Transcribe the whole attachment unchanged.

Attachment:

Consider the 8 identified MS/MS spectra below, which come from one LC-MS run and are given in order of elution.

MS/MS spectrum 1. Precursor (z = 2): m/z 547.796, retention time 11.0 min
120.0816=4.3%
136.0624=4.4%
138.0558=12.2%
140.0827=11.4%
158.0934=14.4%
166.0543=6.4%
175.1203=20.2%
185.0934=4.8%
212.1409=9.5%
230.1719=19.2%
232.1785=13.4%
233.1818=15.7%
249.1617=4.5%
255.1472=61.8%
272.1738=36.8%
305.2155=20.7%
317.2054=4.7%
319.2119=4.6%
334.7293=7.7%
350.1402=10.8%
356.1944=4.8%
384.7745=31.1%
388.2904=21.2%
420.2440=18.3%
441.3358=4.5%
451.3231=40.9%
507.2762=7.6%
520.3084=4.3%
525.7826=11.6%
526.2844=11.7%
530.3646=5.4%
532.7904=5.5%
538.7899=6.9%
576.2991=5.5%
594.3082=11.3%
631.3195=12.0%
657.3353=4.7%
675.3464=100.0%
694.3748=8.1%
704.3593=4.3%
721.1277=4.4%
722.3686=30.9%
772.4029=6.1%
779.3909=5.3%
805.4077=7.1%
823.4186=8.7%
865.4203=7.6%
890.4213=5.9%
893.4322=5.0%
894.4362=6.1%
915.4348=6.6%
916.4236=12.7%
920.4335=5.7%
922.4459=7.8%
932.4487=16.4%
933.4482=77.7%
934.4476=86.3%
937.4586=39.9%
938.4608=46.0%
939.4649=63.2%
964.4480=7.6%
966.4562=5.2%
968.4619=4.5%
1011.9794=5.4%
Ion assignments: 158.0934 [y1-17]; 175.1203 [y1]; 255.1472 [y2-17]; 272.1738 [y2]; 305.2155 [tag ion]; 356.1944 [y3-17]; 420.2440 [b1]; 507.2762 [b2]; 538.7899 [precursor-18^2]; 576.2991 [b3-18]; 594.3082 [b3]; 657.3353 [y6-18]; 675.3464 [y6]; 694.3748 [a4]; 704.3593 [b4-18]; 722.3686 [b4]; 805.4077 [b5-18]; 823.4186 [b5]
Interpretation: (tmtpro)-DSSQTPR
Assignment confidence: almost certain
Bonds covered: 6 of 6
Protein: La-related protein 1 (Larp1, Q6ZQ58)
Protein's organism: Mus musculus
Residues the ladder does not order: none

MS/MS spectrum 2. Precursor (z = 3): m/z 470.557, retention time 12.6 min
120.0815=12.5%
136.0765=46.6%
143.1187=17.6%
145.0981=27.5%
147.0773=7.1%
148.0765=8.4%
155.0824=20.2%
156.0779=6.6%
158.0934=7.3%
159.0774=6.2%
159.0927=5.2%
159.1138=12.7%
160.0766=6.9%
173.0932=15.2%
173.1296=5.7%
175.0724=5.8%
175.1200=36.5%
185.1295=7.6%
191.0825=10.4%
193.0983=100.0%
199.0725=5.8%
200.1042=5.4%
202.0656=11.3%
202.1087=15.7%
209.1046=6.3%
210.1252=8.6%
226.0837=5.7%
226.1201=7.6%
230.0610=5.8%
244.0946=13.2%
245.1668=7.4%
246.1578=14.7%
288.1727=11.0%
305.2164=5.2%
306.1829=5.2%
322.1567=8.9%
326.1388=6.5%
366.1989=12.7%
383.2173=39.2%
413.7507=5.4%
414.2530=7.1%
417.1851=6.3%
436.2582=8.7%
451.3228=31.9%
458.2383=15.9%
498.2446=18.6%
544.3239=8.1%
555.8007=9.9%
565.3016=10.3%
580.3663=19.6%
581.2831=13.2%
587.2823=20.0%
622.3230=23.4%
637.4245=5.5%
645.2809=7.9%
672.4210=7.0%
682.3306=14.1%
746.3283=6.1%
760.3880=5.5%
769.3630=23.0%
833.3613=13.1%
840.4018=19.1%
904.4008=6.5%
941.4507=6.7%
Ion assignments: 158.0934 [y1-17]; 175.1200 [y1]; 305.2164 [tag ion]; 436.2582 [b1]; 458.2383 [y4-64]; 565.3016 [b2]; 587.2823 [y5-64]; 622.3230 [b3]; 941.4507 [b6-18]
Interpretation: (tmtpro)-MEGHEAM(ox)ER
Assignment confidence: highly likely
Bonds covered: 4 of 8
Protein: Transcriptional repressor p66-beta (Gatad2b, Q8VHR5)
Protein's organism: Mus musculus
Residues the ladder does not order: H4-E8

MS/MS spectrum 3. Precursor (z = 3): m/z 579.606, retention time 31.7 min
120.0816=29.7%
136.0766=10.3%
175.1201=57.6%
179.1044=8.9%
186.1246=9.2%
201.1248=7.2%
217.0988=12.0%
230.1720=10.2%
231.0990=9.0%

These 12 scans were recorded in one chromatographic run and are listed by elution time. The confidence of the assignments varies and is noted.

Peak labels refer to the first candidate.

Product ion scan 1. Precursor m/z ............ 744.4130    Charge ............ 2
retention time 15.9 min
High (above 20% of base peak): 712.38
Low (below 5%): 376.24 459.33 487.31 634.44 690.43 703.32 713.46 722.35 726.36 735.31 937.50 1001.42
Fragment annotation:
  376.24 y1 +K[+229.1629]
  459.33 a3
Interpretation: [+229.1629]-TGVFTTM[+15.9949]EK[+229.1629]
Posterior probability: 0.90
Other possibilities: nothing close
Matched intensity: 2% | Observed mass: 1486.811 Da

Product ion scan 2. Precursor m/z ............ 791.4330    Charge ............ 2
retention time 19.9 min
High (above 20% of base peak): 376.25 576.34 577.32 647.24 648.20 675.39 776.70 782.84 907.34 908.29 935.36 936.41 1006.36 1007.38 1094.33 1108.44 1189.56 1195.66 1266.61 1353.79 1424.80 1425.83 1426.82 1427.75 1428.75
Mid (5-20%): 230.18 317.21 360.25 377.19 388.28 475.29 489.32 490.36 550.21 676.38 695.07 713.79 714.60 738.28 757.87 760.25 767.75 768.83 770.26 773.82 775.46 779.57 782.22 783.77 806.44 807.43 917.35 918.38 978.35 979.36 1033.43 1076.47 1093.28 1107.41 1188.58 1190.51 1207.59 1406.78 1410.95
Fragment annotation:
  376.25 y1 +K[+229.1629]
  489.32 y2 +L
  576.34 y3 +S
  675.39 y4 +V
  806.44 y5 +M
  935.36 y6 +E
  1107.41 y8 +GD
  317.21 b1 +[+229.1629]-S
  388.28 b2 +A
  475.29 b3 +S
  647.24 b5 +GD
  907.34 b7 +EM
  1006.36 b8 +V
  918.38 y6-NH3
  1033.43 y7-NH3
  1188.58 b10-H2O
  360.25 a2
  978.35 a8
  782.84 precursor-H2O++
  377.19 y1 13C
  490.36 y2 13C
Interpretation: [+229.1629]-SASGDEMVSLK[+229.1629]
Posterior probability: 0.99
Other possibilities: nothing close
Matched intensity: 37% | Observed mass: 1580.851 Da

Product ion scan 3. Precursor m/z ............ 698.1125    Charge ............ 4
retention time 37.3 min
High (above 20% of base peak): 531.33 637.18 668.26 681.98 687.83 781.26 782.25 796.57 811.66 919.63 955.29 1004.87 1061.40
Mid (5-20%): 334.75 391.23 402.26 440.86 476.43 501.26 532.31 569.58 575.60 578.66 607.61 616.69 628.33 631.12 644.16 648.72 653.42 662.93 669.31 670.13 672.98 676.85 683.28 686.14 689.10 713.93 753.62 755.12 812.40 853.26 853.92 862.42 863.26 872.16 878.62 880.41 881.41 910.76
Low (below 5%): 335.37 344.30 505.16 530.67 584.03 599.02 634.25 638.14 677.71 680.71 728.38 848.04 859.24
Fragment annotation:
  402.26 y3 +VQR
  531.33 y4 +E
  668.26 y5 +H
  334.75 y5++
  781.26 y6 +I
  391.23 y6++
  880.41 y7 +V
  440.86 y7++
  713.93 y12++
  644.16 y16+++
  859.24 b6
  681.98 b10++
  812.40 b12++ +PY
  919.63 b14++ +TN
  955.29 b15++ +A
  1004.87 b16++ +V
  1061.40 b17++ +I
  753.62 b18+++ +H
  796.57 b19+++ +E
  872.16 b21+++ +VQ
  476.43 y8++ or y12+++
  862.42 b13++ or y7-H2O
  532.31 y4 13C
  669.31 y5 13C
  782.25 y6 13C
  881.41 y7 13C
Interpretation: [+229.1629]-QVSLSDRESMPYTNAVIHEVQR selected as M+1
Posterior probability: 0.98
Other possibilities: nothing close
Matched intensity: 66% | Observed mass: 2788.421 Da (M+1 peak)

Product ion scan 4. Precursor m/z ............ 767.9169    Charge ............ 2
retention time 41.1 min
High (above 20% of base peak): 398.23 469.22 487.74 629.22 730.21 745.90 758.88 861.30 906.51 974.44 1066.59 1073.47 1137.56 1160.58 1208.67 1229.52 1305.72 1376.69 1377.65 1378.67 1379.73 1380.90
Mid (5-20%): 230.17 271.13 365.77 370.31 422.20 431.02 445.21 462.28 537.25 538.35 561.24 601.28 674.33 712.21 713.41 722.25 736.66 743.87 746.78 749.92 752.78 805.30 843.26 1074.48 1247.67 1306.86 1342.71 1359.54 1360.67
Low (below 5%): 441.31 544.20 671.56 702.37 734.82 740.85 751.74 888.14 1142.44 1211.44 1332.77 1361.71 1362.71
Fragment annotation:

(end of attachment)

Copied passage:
Consider the 8 identified MS/MS spectra below, which come from one LC-MS run and are given in order of elution.

MS/MS spectrum 1. Precursor (z = 2): m/z 547.796, retention time 11.0 min
120.0816=4.3%
136.0624=4.4%
138.0558=12.2%
140.0827=11.4%
158.0934=14.4%
166.0543=6.4%
175.1203=20.2%
185.0934=4.8%
212.1409=9.5%
230.1719=19.2%
232.1785=13.4%
233.1818=15.7%
249.1617=4.5%
255.1472=61.8%
272.1738=36.8%
305.2155=20.7%
317.2054=4.7%
319.2119=4.6%
334.7293=7.7%
350.1402=10.8%
356.1944=4.8%
384.7745=31.1%
388.2904=21.2%
420.2440=18.3%
441.3358=4.5%
451.3231=40.9%
507.2762=7.6%
520.3084=4.3%
525.7826=11.6%
526.2844=11.7%
530.3646=5.4%
532.7904=5.5%
538.7899=6.9%
576.2991=5.5%
594.3082=11.3%
631.3195=12.0%
657.3353=4.7%
675.3464=100.0%
694.3748=8.1%
704.3593=4.3%
721.1277=4.4%
722.3686=30.9%
772.4029=6.1%
779.3909=5.3%
805.4077=7.1%
823.4186=8.7%
865.4203=7.6%
890.4213=5.9%
893.4322=5.0%
894.4362=6.1%
915.4348=6.6%
916.4236=12.7%
920.4335=5.7%
922.4459=7.8%
932.4487=16.4%
933.4482=77.7%
934.4476=86.3%
937.4586=39.9%
938.4608=46.0%
939.4649=63.2%
964.4480=7.6%
966.4562=5.2%
968.4619=4.5%
1011.9794=5.4%
Ion assignments: 158.0934 [y1-17]; 175.1203 [y1]; 255.1472 [y2-17]; 272.1738 [y2]; 305.2155 [tag ion]; 356.1944 [y3-17]; 420.2440 [b1]; 507.2762 [b2]; 538.7899 [precursor-18^2]; 576.2991 [b3-18]; 594.3082 [b3]; 657.3353 [y6-18]; 675.3464 [y6]; 694.3748 [a4]; 704.3593 [b4-18]; 722.3686 [b4]; 805.4077 [b5-18]; 823.4186 [b5]
Interpretation: (tmtpro)-DSSQTPR
Assignment confidence: almost certain
Bonds covered: 6 of 6
Protein: La-related protein 1 (Larp1, Q6ZQ58)
Protein's organism: Mus musculus
Residues the ladder does not order: none

MS/MS spectrum 2. Precursor (z = 3): m/z 470.557, retention time 12.6 min
120.0815=12.5%
136.0765=46.6%
143.1187=17.6%
145.0981=27.5%
147.0773=7.1%
148.0765=8.4%
155.0824=20.2%
156.0779=6.6%
158.0934=7.3%
159.0774=6.2%
159.0927=5.2%
159.1138=12.7%
160.0766=6.9%
173.0932=15.2%
173.1296=5.7%
175.0724=5.8%
175.1200=36.5%
185.1295=7.6%
191.0825=10.4%
193.0983=100.0%
199.0725=5.8%
200.1042=5.4%
202.0656=11.3%
202.1087=15.7%
209.1046=6.3%
210.1252=8.6%
226.0837=5.7%
226.1201=7.6%
230.0610=5.8%
244.0946=13.2%
245.1668=7.4%
246.1578=14.7%
288.1727=11.0%
305.2164=5.2%
306.1829=5.2%
322.1567=8.9%
326.1388=6.5%
366.1989=12.7%
383.2173=39.2%
413.7507=5.4%
414.2530=7.1%
417.1851=6.3%
436.2582=8.7%
451.3228=31.9%
458.2383=15.9%
498.2446=18.6%
544.3239=8.1%
555.8007=9.9%
565.3016=10.3%
580.3663=19.6%
581.2831=13.2%
587.2823=20.0%
622.3230=23.4%
637.4245=5.5%
645.2809=7.9%
672.4210=7.0%
682.3306=14.1%
746.3283=6.1%
760.3880=5.5%
769.3630=23.0%
833.3613=13.1%
840.4018=19.1%
904.4008=6.5%
941.4507=6.7%
Ion assignments: 158.0934 [y1-17]; 175.1200 [y1]; 305.2164 [tag ion]; 436.2582 [b1]; 458.2383 [y4-64]; 565.3016 [b2]; 587.2823 [y5-64]; 622.3230 [b3]; 941.4507 [b6-18]
Interpretation: (tmtpro)-MEGHEAM(ox)ER
Assignment confidence: highly likely
Bonds covered: 4 of 8
Protein: Transcriptional repressor p66-beta (Gatad2b, Q8VHR5)
Protein's organism: Mus musculus
Residues the ladder does not order: H4-E8

MS/MS spectrum 3. Precursor (z = 3): m/z 579.606, retention time 31.7 min
120.0816=29.7%
136.0766=10.3%
175.1201=57.6%
179.1044=8.9%
186.1246=9.2%
201.1248=7.2%
217.0988=12.0%
230.1720=10.2%
231.0990=9.0%

These 12 scans were recorded in one chromatographic run and are listed by elution time. The confidence of the assignments varies and is noted.

Peak labels refer to the first candidate.

Product ion scan 1. Precursor m/z ............ 744.4130    Charge ............ 2
retention time 15.9 min
High (above 20% of base peak): 712.38
Low (below 5%): 376.24 459.33 487.31 634.44 690.43 703.32 713.46 722.35 726.36 735.31 937.50 1001.42
Fragment annotation:
  376.24 y1 +K[+229.1629]
  459.33 a3
Interpretation: [+229.1629]-TGVFTTM[+15.9949]EK[+229.1629]
Posterior probability: 0.90
Other possibilities: nothing close
Matched intensity: 2% | Observed mass: 1486.811 Da

Product ion scan 2. Precursor m/z ............ 791.4330    Charge ............ 2
retention time 19.9 min
High (above 20% of base peak): 376.25 576.34 577.32 647.24 648.20 675.39 776.70 782.84 907.34 908.29 935.36 936.41 1006.36 1007.38 1094.33 1108.44 1189.56 1195.66 1266.61 1353.79 1424.80 1425.83 1426.82 1427.75 1428.75
Mid (5-20%): 230.18 317.21 360.25 377.19 388.28 475.29 489.32 490.36 550.21 676.38 695.07 713.79 714.60 738.28 757.87 760.25 767.75 768.83 770.26 773.82 775.46 779.57 782.22 783.77 806.44 807.43 917.35 918.38 978.35 979.36 1033.43 1076.47 1093.28 1107.41 1188.58 1190.51 1207.59 1406.78 1410.95
Fragment annotation:
  376.25 y1 +K[+229.1629]
  489.32 y2 +L
  576.34 y3 +S
  675.39 y4 +V
  806.44 y5 +M
  935.36 y6 +E
  1107.41 y8 +GD
  317.21 b1 +[+229.1629]-S
  388.28 b2 +A
  475.29 b3 +S
  647.24 b5 +GD
  907.34 b7 +EM
  1006.36 b8 +V
  918.38 y6-NH3
  1033.43 y7-NH3
  1188.58 b10-H2O
  360.25 a2
  978.35 a8
  782.84 precursor-H2O++
  377.19 y1 13C
  490.36 y2 13C
Interpretation: [+229.1629]-SASGDEMVSLK[+229.1629]
Posterior probability: 0.99
Other possibilities: nothing close
Matched intensity: 37% | Observed mass: 1580.851 Da

Product ion scan 3. Precursor m/z ............ 698.1125    Charge ............ 4
retention time 37.3 min
High (above 20% of base peak): 531.33 637.18 668.26 681.98 687.83 781.26 782.25 796.57 811.66 919.63 955.29 1004.87 1061.40
Mid (5-20%): 334.75 391.23 402.26 440.86 476.43 501.26 532.31 569.58 575.60 578.66 607.61 616.69 628.33 631.12 644.16 648.72 653.42 662.93 669.31 670.13 672.98 676.85 683.28 686.14 689.10 713.93 753.62 755.12 812.40 853.26 853.92 862.42 863.26 872.16 878.62 880.41 881.41 910.76
Low (below 5%): 335.37 344.30 505.16 530.67 584.03 599.02 634.25 638.14 677.71 680.71 728.38 848.04 859.24
Fragment annotation:
  402.26 y3 +VQR
  531.33 y4 +E
  668.26 y5 +H
  334.75 y5++
  781.26 y6 +I
  391.23 y6++
  880.41 y7 +V
  440.86 y7++
  713.93 y12++
  644.16 y16+++
  859.24 b6
  681.98 b10++
  812.40 b12++ +PY
  919.63 b14++ +TN
  955.29 b15++ +A
  1004.87 b16++ +V
  1061.40 b17++ +I
  753.62 b18+++ +H
  796.57 b19+++ +E
  872.16 b21+++ +VQ
  476.43 y8++ or y12+++
  862.42 b13++ or y7-H2O
  532.31 y4 13C
  669.31 y5 13C
  782.25 y6 13C
  881.41 y7 13C
Interpretation: [+229.1629]-QVSLSDRESMPYTNAVIHEVQR selected as M+1
Posterior probability: 0.98
Other possibilities: nothing close
Matched intensity: 66% | Observed mass: 2788.421 Da (M+1 peak)

Product ion scan 4. Precursor m/z ............ 767.9169    Charge ............ 2
retention time 41.1 min
High (above 20% of base peak): 398.23 469.22 487.74 629.22 730.21 745.90 758.88 861.30 906.51 974.44 1066.59 1073.47 1137.56 1160.58 1208.67 1229.52 1305.72 1376.69 1377.65 1378.67 1379.73 1380.90
Mid (5-20%): 230.17 271.13 365.77 370.31 422.20 431.02 445.21 462.28 537.25 538.35 561.24 601.28 674.33 712.21 713.41 722.25 736.66 743.87 746.78 749.92 752.78 805.30 843.26 1074.48 1247.67 1306.86 1342.71 1359.54 1360.67
Low (below 5%): 441.31 544.20 671.56 702.37 734.82 740.85 751.74 888.14 1142.44 1211.44 1332.77 1361.71 1362.71
Fragment annotation: